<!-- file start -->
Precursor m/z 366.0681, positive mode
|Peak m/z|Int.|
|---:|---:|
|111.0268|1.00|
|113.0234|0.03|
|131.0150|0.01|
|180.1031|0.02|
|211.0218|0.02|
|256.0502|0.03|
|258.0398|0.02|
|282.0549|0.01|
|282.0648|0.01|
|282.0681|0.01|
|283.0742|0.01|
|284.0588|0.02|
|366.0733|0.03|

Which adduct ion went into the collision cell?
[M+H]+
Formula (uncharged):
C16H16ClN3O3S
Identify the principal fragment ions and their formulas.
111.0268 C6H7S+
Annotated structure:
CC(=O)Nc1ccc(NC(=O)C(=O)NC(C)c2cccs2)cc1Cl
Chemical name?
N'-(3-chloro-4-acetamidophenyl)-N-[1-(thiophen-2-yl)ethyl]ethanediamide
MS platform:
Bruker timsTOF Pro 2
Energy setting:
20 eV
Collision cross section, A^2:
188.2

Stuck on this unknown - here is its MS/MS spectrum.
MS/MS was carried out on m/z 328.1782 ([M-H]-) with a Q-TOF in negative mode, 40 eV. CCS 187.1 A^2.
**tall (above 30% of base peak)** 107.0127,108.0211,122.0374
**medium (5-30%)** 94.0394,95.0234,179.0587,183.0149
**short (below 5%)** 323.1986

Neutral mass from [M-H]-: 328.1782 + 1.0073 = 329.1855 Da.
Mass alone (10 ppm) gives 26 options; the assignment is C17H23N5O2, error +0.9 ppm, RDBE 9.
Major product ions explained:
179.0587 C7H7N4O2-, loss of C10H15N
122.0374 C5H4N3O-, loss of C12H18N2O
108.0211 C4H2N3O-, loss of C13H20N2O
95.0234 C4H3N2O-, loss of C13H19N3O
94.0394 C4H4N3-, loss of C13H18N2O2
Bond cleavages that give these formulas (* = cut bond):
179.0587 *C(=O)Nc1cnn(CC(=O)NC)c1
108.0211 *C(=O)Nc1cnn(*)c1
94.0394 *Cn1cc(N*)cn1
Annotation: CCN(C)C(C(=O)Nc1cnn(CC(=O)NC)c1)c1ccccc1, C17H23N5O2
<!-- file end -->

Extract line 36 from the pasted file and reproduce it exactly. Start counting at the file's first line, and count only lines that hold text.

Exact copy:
**medium (5-30%)** 94.0394,95.0234,179.0587,183.0149